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29 May 2015

Simple Shell Functions

One of the steps along the journey from writing the occasional shell script to being a proficient shell scripter, is the creation of custom functions to create your own toolset. Here is a small but useful example of such a thing. If you want to run a set of tests (on how a system has been configured, or how well a service is running, or anything at all) then an info() function can be very useful to standardize the way in which this is reported.

This simple script runs a set of tests, and produces a formatted output to different files - pass.log.TIMESTAMP and fail.log.TIMESTAMP. Anything not clearly a pass or a fail is logged to unknown.log.TIMESTAMP.

It starts off by defining $TIMESTAMP once, then defines the PASS, FAIL and UNKNOWN log filenames accordingly. It then defines the info() function.

First off, info() grabs the first argument passed to it, and stores it in a local variable called $STATUS. Declaring $STATUS as local ensures that it doesn't interfere with any variable called $STATUS elsewhere in your script, and allows you to save the value. The next command, shift, shifts the arguments up by one, so the status is lost from $1 (that's why we saved it in $STATUS), and $@ is all arguments left.

Then the function goes into a pretty straight-forward case construct. If $STATUS is one of the "good" words we are looking for, then the test has passed. This will be written to the output, as well as appended (via tee -a) to the $PASS_LOG file. Note that if $STATUS is zero, this pattern is matched, and no other case options are considered.

This means that any number other than zero (even if it starts with zero) is a failure, as is "fail" or "FAIL". That's what "[0-9]|FAIL|fail)" matches. The second case deals with failures.

The third and final case is "*", which matches anything else. This will be logged to the $UNKNOWN_LOG file.

After that, it's just a question of writing your tests, then calling the info() script with its status and a comment about what you were testing.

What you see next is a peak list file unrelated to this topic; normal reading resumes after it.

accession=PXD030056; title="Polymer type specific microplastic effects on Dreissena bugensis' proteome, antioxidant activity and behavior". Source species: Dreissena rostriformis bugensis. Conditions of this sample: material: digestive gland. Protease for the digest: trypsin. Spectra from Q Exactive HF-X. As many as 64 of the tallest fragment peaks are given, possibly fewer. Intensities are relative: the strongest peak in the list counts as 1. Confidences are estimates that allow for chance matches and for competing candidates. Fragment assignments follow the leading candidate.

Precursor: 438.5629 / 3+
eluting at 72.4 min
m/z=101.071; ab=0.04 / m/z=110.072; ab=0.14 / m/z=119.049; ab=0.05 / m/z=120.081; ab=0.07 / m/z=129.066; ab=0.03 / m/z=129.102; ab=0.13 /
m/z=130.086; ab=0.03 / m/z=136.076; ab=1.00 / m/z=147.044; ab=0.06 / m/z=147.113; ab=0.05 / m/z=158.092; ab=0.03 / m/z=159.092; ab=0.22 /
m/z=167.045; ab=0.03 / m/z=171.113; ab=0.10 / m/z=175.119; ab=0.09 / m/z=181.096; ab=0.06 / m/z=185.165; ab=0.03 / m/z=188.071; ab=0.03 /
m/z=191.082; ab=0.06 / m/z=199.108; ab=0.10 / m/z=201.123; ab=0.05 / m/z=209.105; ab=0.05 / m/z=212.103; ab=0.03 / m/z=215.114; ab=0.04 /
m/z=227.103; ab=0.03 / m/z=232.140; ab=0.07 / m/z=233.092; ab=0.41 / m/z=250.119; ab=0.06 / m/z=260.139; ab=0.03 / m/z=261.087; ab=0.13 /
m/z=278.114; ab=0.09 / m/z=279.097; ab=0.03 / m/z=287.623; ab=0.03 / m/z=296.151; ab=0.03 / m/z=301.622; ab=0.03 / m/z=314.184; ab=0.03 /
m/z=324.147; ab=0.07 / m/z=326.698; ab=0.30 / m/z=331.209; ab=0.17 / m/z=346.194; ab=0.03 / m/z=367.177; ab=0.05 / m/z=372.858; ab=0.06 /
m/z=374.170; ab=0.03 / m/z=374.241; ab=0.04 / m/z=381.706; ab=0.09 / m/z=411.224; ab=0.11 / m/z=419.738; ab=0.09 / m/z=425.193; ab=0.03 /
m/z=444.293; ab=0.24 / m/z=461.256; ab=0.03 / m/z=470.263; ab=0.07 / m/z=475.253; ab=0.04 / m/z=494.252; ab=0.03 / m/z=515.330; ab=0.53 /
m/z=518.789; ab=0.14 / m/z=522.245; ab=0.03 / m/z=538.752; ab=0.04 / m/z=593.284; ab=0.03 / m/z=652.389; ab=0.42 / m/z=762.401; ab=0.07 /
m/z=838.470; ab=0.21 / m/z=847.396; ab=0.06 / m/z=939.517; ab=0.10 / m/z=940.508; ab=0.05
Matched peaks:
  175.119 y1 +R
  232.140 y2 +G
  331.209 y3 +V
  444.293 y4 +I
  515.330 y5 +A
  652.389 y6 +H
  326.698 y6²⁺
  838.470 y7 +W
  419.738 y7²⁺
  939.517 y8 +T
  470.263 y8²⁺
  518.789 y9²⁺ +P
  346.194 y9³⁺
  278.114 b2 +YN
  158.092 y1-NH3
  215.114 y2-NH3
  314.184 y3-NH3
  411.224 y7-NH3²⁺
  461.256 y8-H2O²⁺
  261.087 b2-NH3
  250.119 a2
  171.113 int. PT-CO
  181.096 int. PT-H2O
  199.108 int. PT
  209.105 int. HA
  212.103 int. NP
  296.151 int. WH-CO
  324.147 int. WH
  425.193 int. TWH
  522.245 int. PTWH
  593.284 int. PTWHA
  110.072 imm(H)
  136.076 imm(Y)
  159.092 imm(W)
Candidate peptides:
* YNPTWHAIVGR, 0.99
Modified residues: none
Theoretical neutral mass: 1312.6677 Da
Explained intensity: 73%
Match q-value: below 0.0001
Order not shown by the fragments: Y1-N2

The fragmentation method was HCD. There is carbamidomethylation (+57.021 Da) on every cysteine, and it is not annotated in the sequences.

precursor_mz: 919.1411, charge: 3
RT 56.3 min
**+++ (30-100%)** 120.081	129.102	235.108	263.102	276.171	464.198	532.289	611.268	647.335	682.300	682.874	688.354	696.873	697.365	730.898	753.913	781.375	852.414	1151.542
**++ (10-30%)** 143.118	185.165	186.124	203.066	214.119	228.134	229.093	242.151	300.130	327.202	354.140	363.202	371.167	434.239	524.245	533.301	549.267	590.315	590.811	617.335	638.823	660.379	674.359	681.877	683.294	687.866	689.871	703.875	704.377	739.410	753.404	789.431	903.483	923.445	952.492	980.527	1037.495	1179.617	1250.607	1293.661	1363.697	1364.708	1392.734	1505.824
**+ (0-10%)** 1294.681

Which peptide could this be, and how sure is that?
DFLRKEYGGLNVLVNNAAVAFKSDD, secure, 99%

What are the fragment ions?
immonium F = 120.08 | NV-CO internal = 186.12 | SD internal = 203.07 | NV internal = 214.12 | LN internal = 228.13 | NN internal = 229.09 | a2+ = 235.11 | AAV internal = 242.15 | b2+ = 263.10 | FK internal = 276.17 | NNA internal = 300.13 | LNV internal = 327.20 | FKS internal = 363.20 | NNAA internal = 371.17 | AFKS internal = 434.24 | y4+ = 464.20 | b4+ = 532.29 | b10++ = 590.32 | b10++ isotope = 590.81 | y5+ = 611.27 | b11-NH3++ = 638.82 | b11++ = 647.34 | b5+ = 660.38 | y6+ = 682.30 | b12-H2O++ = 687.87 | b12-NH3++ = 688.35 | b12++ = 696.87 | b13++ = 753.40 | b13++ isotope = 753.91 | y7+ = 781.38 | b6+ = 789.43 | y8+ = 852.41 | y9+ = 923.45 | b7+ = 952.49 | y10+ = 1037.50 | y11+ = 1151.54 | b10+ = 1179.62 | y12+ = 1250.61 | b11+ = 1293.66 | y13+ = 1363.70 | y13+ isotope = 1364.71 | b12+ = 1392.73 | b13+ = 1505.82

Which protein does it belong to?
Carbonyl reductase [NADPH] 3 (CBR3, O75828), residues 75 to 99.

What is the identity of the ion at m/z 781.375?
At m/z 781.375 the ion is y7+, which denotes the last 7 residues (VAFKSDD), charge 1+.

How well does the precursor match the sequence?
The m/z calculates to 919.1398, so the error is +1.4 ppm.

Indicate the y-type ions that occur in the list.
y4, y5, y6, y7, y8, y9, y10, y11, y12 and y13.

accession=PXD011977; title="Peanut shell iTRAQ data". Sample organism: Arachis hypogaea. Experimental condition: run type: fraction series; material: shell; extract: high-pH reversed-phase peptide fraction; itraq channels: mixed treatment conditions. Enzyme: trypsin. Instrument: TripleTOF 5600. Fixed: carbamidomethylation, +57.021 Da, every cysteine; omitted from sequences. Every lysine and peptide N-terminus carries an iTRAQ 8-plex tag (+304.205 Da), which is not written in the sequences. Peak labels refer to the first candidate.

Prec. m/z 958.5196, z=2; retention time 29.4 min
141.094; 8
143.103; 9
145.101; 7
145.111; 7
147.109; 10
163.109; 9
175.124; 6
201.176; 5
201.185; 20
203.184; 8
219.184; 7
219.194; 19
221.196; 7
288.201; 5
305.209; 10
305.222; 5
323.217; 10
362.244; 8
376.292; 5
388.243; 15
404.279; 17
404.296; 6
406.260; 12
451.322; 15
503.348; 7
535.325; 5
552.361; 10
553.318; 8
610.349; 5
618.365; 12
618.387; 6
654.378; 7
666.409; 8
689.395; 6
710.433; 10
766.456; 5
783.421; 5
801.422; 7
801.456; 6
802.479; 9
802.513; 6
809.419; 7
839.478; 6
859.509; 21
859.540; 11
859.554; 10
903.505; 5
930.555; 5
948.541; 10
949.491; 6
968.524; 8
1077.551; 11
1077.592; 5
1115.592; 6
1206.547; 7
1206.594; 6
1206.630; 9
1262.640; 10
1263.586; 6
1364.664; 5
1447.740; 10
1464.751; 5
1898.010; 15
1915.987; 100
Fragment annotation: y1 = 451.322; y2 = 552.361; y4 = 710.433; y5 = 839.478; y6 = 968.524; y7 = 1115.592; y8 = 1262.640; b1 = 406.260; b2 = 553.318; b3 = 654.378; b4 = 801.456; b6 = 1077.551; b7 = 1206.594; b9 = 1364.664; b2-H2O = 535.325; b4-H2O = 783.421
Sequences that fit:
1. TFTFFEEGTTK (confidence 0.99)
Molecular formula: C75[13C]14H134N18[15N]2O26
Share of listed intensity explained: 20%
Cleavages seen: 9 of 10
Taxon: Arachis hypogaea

Download info.sh script
TIMESTAMP=$(date +%d%M%Y.%H%M%S)

  # Call this function with the status, followed by any comments
  local STATUS=$1 # First argument is the status
  shift           # Anything else is commentary
  case "$STATUS" in
      echo "OK:${STATUS}:$@" | tee -a $PASS_LOG   ;;
      echo "FAIL:${STATUS}:$@" | tee -a $FAIL_LOG ;;
      echo "Unknown status:${STATUS}:$@" | tee -a $UNKNOWN_LOG ;;

# Two simple tests: "true" and "false":
/bin/true  # always returns zero (i.e., success)
info $? test1 passed
/bin/false # always returns non-zero
info 1 test2 failed

# Your /etc/hosts is likely to contain "127":
grep 127 /etc/hosts > /dev/null 2>&1
info $? Searching for 127 in /etc/hosts file

# You can call info() with all sorts of results:
info pass test4 passed
info ok test5 passed
info fail test6 failed
info 0123 test 7 failed because it began with zero but is not zero
info FAIL test8 failed
info hello test9 gave a wrong status

echo "RESULTS: "
[ -f $FAIL ] && echo "Some tests failed: See \"$FAIL_LOG\""
[ -f $UNKNOWN_LOG ] && echo "Some tests produced unexpected results: See \"$UNKNOWN_LOG\""

Simple functions like this, as pointless as they might seem at one level (it doesn't achieve anything much in itself), are a significant part of becoming an efficient and effective shell scripter. Without functions at all, shell scripts are just a sequence of statements, possibly with some if / then / else logic. By creating your own functions which define how the rest of the script works, you are configuring your environment to suit the task at hand. No more worrying about which log file to write to, or how pass/test comparisons are made - if any of those details need to be changed, you can do it in one place and be sure that your main code is calling the info() function in a standardized way, just like any other API.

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Steve's Bourne / Bash shell scripting tips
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